A decade since its launch, the argument for devolution’s potential as a game-changer for the nation remains as clear in many minds today as it was at its beginning. But that’s potential on paper.
Everyday Kenyans, while acknowledging progress to date, might have a different view on “vitu kwa ground” - the change expected in daily lives and livelihoods. What’s really changed, we ask?
Then, as we follow the “bad news” messaging on counties in the media, we should not forget that we deliberately adopted and pursued a “big bang” rather than gradual approach to rolling out devolution, and the resultant learning curve has been steeper than Point Lenana on Mount Kenya.
It is one of life’s ironies that this learning moment manifested itself so noisily in the impeachment business around Meru County, the mountain’s chief host, and Kenya’s fifth largest economy after Nairobi, Kiambu, Nakuru and Mombasa according to 2020 KNBS data (as an aside, only the governors of the top two have so far had their assembly impeachments confirmed by the Senate).
But this is not an article on the outcome of this week’s Senate hearing which cleared Governor Kawira Mwangaza. Let’s instead treat the moment as year-end context on devolution (and Kenya) as we head into 2023. We will simplify this into four observations worthy of future consideration, noting that 2022 ushered in devolution’s third wave, after 2013-17 where we set up structures and 2018-22 when we did plenty of infrastructure.
Start with politics as resource distribution. On paper, we have a third round of county executives led by governors; then county assembly members (MCAs).
In practice, we have term-limited governors – new/first-term or second/final-term repeats (from second wave) and returns (from first wave) – and first, second or third-term MCAs (no term limits). What we heard at the Senate is not new – any governor will tell you that Step 1 in running your county is managing the assembly.
There is an added complication around political parties, particularly for independents, but also for “minority” governors facing “opposing” county assembly majorities. Having a battery of soft skills and emotional intelligence might be one thing, but how must a governor get their big plans and budgets approved without some “pork barrel” like ward development funds for the MCAs?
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It isn’t just about those “MCA-specific funds”. If the governor’s “county project” (like a road, or water scheme) isn’t running through your ward or village, then the MCA “reserves the right to reject or amend the project” by changing the executive plan or budget that has already undergone bottom-up public prioritisation. Indeed, we have a convoluted process where the county executive prepares plans and budgets, subjects them to public input, then passes them on to the county assembly, who review these plans and budgets after also subjecting them to views from the public.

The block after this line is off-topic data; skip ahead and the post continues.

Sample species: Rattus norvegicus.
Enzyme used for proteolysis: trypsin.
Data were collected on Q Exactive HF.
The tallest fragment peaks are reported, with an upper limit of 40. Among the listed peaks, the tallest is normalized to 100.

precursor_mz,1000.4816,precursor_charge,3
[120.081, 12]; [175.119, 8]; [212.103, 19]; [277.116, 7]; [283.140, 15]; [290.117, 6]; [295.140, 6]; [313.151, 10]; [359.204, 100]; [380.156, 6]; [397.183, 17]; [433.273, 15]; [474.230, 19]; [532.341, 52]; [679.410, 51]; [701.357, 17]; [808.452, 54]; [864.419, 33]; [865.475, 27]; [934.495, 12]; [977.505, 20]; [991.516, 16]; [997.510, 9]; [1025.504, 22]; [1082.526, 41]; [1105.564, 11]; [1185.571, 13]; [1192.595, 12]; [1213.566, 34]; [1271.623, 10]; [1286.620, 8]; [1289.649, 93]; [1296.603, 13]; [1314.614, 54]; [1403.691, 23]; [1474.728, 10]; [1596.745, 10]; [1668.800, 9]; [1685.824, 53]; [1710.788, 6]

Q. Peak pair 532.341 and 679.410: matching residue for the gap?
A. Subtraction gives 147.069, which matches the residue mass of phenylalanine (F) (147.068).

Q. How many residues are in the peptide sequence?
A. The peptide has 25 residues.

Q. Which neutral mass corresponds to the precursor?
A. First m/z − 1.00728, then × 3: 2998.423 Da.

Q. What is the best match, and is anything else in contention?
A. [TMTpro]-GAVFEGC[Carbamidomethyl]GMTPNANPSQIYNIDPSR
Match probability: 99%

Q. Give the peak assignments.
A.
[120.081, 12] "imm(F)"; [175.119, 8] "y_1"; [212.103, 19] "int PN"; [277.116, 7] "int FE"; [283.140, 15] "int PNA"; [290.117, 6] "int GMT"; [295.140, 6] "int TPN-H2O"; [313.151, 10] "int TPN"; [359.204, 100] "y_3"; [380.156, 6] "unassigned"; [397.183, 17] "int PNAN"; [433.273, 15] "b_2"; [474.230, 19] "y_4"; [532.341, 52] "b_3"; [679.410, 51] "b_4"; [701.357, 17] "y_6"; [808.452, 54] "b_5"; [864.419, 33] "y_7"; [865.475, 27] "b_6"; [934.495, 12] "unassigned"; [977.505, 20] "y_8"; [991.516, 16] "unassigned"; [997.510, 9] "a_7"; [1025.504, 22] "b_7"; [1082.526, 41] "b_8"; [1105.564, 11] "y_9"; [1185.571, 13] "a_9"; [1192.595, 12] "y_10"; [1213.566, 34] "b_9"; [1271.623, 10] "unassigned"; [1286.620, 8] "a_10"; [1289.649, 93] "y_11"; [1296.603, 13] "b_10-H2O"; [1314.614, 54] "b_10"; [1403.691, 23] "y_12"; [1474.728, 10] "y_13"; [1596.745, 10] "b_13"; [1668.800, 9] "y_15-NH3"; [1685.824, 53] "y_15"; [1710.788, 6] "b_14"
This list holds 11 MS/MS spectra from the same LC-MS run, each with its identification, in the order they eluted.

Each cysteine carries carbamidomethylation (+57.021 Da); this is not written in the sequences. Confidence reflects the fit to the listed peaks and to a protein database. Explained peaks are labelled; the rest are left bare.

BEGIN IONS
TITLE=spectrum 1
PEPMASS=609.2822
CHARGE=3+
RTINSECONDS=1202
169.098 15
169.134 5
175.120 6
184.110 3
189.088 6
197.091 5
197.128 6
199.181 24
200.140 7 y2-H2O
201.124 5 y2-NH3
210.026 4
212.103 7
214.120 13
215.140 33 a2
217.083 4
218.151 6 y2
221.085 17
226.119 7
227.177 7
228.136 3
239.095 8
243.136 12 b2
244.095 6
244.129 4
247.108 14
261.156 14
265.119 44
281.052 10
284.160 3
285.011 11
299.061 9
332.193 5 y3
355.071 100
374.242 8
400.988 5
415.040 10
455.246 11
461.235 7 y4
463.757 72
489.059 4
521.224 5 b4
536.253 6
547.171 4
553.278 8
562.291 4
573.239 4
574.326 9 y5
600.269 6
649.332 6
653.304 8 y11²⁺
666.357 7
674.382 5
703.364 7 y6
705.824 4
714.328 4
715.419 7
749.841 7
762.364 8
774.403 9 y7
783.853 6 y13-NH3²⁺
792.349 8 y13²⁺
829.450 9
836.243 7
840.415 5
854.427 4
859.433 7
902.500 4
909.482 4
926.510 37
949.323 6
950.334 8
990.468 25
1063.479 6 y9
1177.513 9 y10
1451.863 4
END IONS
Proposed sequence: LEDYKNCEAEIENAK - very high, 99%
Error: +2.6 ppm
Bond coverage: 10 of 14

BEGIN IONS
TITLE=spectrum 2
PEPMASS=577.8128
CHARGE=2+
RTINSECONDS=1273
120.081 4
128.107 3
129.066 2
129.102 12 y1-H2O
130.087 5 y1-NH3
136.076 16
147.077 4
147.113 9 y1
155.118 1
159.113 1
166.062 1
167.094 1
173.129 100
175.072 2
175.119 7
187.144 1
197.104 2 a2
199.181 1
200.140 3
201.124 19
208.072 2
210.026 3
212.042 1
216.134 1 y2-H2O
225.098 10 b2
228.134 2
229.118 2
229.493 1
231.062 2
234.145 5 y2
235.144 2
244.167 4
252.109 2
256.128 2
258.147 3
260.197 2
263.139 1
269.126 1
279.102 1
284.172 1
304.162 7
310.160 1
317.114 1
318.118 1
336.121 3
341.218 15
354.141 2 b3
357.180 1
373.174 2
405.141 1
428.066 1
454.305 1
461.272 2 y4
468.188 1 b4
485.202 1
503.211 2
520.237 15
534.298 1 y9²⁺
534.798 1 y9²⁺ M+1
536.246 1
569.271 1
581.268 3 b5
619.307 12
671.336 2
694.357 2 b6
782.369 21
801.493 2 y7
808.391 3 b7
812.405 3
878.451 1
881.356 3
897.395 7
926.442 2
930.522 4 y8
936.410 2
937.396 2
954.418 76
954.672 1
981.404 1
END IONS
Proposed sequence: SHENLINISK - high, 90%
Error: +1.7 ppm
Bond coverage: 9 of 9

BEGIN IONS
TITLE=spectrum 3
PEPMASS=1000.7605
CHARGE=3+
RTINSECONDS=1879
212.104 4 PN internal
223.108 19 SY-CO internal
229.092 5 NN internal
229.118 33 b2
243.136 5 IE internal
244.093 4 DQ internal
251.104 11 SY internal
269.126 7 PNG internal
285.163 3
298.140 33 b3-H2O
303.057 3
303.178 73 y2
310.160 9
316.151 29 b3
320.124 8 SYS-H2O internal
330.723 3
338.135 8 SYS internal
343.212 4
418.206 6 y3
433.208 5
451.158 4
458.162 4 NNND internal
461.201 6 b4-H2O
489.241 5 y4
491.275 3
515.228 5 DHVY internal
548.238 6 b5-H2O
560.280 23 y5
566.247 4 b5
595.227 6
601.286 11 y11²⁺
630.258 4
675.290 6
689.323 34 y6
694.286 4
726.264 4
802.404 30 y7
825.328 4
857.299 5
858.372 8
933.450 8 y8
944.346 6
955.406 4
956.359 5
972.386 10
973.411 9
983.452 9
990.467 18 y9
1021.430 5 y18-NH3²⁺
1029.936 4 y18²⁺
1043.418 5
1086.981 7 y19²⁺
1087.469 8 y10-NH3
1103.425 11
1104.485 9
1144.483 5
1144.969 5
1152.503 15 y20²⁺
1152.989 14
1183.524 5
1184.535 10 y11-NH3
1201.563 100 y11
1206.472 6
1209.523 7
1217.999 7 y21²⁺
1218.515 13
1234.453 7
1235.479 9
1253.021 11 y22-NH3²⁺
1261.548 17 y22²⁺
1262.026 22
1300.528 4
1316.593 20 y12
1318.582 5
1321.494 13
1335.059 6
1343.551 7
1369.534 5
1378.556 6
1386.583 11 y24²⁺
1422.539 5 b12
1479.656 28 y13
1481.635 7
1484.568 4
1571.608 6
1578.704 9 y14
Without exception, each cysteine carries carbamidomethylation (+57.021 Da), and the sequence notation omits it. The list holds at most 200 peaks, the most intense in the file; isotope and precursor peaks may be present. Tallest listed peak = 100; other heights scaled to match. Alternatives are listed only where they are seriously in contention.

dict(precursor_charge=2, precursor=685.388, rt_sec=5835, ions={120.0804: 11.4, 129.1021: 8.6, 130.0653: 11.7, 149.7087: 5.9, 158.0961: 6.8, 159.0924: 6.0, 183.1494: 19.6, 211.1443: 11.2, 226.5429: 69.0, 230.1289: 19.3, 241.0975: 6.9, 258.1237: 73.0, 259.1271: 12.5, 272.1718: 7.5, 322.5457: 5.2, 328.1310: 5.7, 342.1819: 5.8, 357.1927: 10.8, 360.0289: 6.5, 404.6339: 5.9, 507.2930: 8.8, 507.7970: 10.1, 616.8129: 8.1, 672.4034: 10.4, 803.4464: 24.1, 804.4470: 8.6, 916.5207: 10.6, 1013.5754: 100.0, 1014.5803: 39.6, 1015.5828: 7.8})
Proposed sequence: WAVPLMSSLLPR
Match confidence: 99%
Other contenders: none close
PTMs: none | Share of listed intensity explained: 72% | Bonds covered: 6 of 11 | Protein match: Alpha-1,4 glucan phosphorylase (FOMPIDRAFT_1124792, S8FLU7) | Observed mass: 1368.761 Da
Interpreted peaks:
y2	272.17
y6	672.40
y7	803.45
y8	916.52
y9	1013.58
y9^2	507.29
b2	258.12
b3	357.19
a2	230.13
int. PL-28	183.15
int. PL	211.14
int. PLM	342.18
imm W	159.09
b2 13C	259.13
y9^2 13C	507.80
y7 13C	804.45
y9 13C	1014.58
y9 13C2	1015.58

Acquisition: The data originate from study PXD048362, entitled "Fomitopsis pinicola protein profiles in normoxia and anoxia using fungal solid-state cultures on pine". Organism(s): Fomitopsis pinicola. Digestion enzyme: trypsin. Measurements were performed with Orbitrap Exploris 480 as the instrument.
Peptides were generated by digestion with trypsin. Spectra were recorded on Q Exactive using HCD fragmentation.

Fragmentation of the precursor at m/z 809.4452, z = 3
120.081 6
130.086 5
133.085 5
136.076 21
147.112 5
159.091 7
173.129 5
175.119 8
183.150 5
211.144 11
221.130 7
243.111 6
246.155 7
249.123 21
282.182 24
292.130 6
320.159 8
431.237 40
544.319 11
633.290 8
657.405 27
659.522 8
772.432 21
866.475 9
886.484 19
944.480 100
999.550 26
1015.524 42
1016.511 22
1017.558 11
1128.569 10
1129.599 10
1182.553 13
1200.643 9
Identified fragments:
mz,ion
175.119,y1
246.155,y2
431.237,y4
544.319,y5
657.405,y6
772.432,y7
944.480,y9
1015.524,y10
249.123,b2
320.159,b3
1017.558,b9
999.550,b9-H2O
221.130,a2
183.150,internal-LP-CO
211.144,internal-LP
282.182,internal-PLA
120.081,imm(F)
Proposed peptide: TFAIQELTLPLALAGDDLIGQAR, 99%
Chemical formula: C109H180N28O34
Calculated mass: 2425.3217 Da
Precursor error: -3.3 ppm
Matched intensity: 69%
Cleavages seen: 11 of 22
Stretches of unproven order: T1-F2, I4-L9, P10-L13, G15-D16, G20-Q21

This is not a purely county problem; the same contradiction exists nationally, except that the national government (led by a powerful Treasury) plays it smoother and smarter.
Of course, the county troubles observed are not dissimilar from budget-making national MPs with constituency and other development funds that reduce incentives to represent, legislate or oversight given focus on their own cash kitties. Is there a flaw in our planning and budgeting – in national and county governments – that doesn’t trust the system to deliver, and then creates these “alternative” funds?
The second observation goes a different way, by harking back to the “first-year package” written about before. Treating the MCAs as important political context, this package spoke to seven opening imperatives for every governor.
Hardware to software
The idea here is the third wave of devolution must move from hardware to software; from institutions and infrastructure to service delivery and local economic development; from roads, facilities and equipment to real progress for actual people.
What were these seven imperatives? One, a clear agenda in your 2023-2028 County Integrated Development Plan balancing the continuity of past progress with your ambitious manifesto.
Two, a programme-based performance commitment (as required by law) around household-level outcomes on access to basic services under Article 43 (food, education, health, housing, water and sanitation and social security) and number of jobs created through local economic development. Three, a project portfolio offering continuity (including project rationalisation) from predecessors. After these first 3/4 months, this is what every governor needs on his/her desk right now; ready for full launch in July 2023 as they carefully transition from the work delivered by those before them.